The city’s policy of adding sidewalks to reconstructed streets drew a second intense debate in a row on Feb. 11.

At one point, Mayor Tim Swadley had to intervene to maintain order.

The debate ended with no change to a Jan. 28 decision to deviate from the city’s policy – a sidewalk on one side of Grant Street between Taft and Prospect Streets, rather than both.

In October, alders had initially voted to remove funding for sidewalks from the neighborhood reconstruction entirely, but the Jan. 28 debate ended with a compromise of adding sidewalks to one side of the street.

The city’s 23-year-old policy of retrofitting sidewalks in older neighborhoods without them and charging homeowners half the cost of sidewalk and driveway repairs or additions has been a contentious one for years.

But at the Feb. 11 meeting, alders who spoke in favor of the new sidewalk focused on how it would provide greater safety and neighborhood accessibility for people with disabilities.

Ald. Sid Boersma (Dist. 1) offered an amendment that would change the city policy so homeowners would not be responsible for the costs of maintaining the sidewalks in front of their homes, and multiple alders said they would welcome looking at such a policy change at a later date.

Despite this, the Grant Street discussions in October, January and last week appeared to be less about cost and more about whether it would damage trees and change the look of the surrounding Sarah E. Turner neighborhood.

Ald. Timothy Riley (Dist. 1), a resident of the neighborhood, had previously expressed outrage at the construction of any sidewalks in the area at the Jan. 28 meeting. Riley also led the discussion in October to remove funding for the sidewalks.

At the Feb. 11 meeting, Ald. Phil Caravello (D-2) asked to reconsider the Jan. 28 vote, but after the discussion, he ended up siding with the majority again. Any alder who votes with the majority can request reconsideration.

Riley called the area “a unique, bucolic little community sitting by itself” that is “not scarred by sidewalks,” and expressed fear that the older trees in the neighborhood would be removed or damaged if the sidewalk were constructed.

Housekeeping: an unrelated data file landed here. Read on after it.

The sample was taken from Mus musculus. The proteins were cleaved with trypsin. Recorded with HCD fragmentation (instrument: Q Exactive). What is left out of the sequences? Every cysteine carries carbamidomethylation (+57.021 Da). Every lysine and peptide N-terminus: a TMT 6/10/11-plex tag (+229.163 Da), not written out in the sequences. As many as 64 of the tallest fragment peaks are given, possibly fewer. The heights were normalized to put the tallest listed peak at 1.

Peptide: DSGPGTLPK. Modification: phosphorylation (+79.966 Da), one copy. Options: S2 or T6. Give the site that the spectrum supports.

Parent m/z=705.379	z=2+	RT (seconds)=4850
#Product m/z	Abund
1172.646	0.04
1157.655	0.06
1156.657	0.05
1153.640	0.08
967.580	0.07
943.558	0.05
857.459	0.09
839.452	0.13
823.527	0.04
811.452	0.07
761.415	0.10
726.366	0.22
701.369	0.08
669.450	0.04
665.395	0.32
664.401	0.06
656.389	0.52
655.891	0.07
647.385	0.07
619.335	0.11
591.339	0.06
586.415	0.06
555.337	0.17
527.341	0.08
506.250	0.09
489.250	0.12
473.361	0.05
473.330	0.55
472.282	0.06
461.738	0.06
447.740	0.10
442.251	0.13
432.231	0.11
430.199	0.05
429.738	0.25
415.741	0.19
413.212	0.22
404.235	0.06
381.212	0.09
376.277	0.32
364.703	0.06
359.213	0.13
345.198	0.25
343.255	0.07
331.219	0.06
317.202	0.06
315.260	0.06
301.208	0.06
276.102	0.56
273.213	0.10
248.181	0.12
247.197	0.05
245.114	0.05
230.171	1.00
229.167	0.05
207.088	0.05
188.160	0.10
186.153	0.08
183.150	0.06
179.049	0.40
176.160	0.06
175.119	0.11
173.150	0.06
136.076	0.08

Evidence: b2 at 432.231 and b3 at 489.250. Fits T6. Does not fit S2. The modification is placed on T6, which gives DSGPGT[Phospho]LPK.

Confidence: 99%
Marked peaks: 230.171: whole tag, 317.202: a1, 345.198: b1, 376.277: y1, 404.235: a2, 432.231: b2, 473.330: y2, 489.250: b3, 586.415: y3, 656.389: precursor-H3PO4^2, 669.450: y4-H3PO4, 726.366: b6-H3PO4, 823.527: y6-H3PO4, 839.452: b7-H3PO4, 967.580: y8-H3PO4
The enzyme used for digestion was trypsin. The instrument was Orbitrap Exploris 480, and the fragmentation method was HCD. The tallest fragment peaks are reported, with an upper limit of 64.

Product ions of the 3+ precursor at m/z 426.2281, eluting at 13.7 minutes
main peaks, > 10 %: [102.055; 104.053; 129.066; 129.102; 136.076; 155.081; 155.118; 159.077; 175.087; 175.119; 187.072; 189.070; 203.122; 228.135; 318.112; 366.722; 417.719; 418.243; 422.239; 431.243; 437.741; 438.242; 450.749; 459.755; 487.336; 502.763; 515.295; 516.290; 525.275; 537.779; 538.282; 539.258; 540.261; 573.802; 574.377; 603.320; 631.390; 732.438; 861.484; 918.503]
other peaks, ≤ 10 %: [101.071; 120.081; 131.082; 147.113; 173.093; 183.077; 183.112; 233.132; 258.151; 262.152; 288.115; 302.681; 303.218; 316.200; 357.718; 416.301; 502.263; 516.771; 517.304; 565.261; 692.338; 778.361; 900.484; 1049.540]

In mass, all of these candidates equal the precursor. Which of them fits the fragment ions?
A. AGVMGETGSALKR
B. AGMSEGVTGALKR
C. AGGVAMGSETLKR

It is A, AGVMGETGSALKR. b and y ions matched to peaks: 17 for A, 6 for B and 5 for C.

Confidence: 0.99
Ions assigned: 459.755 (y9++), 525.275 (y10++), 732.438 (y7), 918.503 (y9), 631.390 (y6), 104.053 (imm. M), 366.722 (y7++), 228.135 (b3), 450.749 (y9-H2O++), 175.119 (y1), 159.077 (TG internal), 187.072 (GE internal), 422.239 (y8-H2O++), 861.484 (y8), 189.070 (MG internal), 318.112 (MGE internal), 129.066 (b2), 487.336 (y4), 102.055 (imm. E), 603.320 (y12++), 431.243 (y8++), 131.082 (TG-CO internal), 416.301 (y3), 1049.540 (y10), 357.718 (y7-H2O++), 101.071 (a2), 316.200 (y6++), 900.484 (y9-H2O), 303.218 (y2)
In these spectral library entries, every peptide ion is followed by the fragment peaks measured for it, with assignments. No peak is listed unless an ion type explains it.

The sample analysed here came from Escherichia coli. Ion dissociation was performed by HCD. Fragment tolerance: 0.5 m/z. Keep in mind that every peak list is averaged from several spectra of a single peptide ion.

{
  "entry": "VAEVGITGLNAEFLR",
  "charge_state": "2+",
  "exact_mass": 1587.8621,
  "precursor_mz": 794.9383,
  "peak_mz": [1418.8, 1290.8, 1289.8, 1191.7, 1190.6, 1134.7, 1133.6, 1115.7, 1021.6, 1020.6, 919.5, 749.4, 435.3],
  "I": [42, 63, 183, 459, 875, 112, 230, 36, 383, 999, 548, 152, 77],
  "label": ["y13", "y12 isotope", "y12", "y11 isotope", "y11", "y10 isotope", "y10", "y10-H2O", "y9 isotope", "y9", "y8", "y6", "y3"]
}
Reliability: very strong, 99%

At one point, he appeared to question director of planning and development Rodney Scheel as though he were on a witness stand.

“I would like director Scheel to tell this body if he can guarantee mature trees will not be removed or damaged,” Riley said to Scheel.

“Of course not,” Scheel answered.

Ald. Regina Hirsch later called Riley’s questioning “kind of bullying” and said she thought Scheel was doing his job. Hirsch said Scheel might even be exposing the city to liability had he made such a guarantee.

At one point, the back and forth became so contentious that Swadley banged on his gavel and told Riley, “We need to maintain some order here.”

Ald. Tom Majewski (Dist. 3) said when he worked for the state, he had once audited facilities for compliance with the Americans with Disabilities Act. Majewski was absent for the 7-4 vote to remove funding for sidewalks in October.

Majewski said he’d learned, while doing that job, that everyone will be disabled at some point in their lives and will be in need of things like sidewalks that increase accessibility.

Ald. Matt Bartlett (Dist. 4) spoke about safety issues. Bartlett said Stoughton officials were always talking about needing to bring more young families to the city, but when he and his family had been looking for a home in Stoughton, they had avoided the {span}Sarah E. Turner{/span} neighborhood in part because it lacked sidewalks.

“Part of it is, we were looking for sidewalks so my kids could safely play in the front yard and walk, and walk to the school bus and ride their bikes and rollerblade safely and not have to do it in the street,” Bartlett said.

Renee Hickman can be contacted at or follow her on Twitter at @ReneeNHickman